Reading, writing, and refugees
Just days ago, Abdul al-Kader, his four-year-old daughter, Abdelillah, draped over his shoulders, was photographed standing at a dangerous intersection in Beirut, trying to sell biro pens to feed his family. The image of this Syrian refugee family’s plight, tweeted by a Norwegian, Gissur Simonarson, immediately went viral.
Within a day or two, £100,000 ($154,000) was raised to help Abdul, Abdelillah, and her nine-year-old sister, Reem. When asked what he would do with the money, Abdul said he would use it to educate his children and their friends.
The story of Abdul and his children highlights an obvious, if overlooked, truth: far from seeking to scrounge off Europe, thousands of Syrian exiles are desperate to return home as soon as it is safe. It is sheer desperation that is forcing them to embark on life-threatening voyages.
And they are not alone. An astonishing 30 million children are displaced around the world: two-thirds to other parts of their countries, and the rest forced to flee from their homelands altogether.
Some refugees are victims of natural disasters – for example, the one million children recently made homeless by the earthquake in Nepal. Others are displaced by climate change. But the main reason for the rising number of refugees is violent conflict. Five years ago, war and fighting displaced roughly 5,000 children per day; today, that number is more than 20,000.
Aside from Afghanistan since the 1970s, Somalia since the 1980s, the Democratic Republic of Congo since the 1990s, and now Syria, the past year alone has seen refugees fleeing the Central African Republic, South Sudan, Iraq, Libya, Yemen, and Burundi. And, because the average time a refugee is away from his or her homeland is ten years, millions of refugee children could go without education for most of their childhood years.
That scenario – life on the streets, with some children trapped in slave-labour conditions, others trafficked for prostitution or forced into unwanted marriages, and all vulnerable to extremists who seek to exploit their suffering – is so unacceptable that it forces us to act. While food, medicine, and shelter come first, education must be a high priority.
I found that out a few weeks ago while visiting a refugee centre in Beirut, where mothers pleaded with me to get their children into school. They understood that while nutrition and health care are vital to survival, education – which enables young people to prepare and plan for the future – is what gives them hope.
Yet, despite the efforts of international agencies, these vulnerable children will continue to fall through the cracks unless drastic action is taken now. Refugee children lose out because they benefit mainly from humanitarian aid, which maintains a short-term focus on shelter and food, and development aid, which is by its very nature long-term. Only 2% of humanitarian aid currently goes to schools, and aid agencies struggle to cope with emergencies.
To address this, plans are underway for a humanitarian fund that can provide money to keep schools operating through an emergency or to build new ones in refugee camps and settlements. Indeed, the real test for such a fund is in countries such as Jordan, Lebanon, and Turkey, where services are at a breaking point and some two million children – the majority with no schooling – are languishing in shacks, tents, huts, and squalid camps.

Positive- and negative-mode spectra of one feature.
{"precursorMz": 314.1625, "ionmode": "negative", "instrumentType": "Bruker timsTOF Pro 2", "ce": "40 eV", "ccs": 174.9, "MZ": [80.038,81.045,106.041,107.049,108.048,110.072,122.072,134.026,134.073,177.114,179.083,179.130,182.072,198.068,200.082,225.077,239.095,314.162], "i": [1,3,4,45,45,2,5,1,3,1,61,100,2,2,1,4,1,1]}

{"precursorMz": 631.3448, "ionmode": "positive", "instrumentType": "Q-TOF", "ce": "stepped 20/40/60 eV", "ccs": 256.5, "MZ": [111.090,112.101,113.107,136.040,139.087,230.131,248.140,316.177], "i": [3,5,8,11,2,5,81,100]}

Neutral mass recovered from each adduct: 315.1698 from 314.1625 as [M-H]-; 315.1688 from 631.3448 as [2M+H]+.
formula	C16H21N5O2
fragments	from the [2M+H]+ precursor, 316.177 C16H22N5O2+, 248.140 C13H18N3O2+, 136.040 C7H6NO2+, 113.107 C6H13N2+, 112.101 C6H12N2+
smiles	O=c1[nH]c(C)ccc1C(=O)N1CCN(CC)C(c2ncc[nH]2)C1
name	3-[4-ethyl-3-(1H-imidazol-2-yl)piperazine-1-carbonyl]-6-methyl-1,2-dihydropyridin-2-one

Turkey has 621,000 Syrian child refugees and needs additional school capacity for some 400,000. Lebanon has 510,000, with no room for 300,000. Jordan has 350,000, and is 90,000 places short.
Last week, the Global Business Coalition for Education and the charity Theirworld outlined a way forward that is economical and can be implemented immediately. The plan is simple: double shifts in existing schools, with local children attending during the first half of the day, and refugee children attending during the second half. The plan could ensure that one million refugee children are not condemned to lose their chance at an education.
Over the past year, thanks to international donors around the world and a determined education minister, Elias Bou Saab, 106,000 refugee children in Lebanon have been enrolled under a double-shift system. Starting with the new autumn term, the total is set to rise to 140,000.
But the funding for this year is $30 mln short – and 60,000 of the students cannot be accommodated. And then there are the 300,000 children in Lebanon alone whose education needs remain to be met.
Normally in an emergency, there are no facilities, buildings, or staff to keep children in school. What is missing in Jordan, Lebanon, and Turkey, however, are not classrooms or trained teachers – there are plenty locally and among adult Syrian refugees – but the money to pay for them.
The sums are not large relative to the scale of the problem. For just over $500 a year, or $10 per child per week, we can provide school places that would allow parents and children to do what they would prefer to do – be educated in the region.
Later this month in New York, I will ask the international community – old donors and potential new donors alike – to add another $250 mln to the $100 mln that we have already raised for Lebanon. If an impoverished refugee father is willing to give all he has to help children go to school, surely $10 dollars a week is not too much for the international community to offer to keep a refugee child off the streets.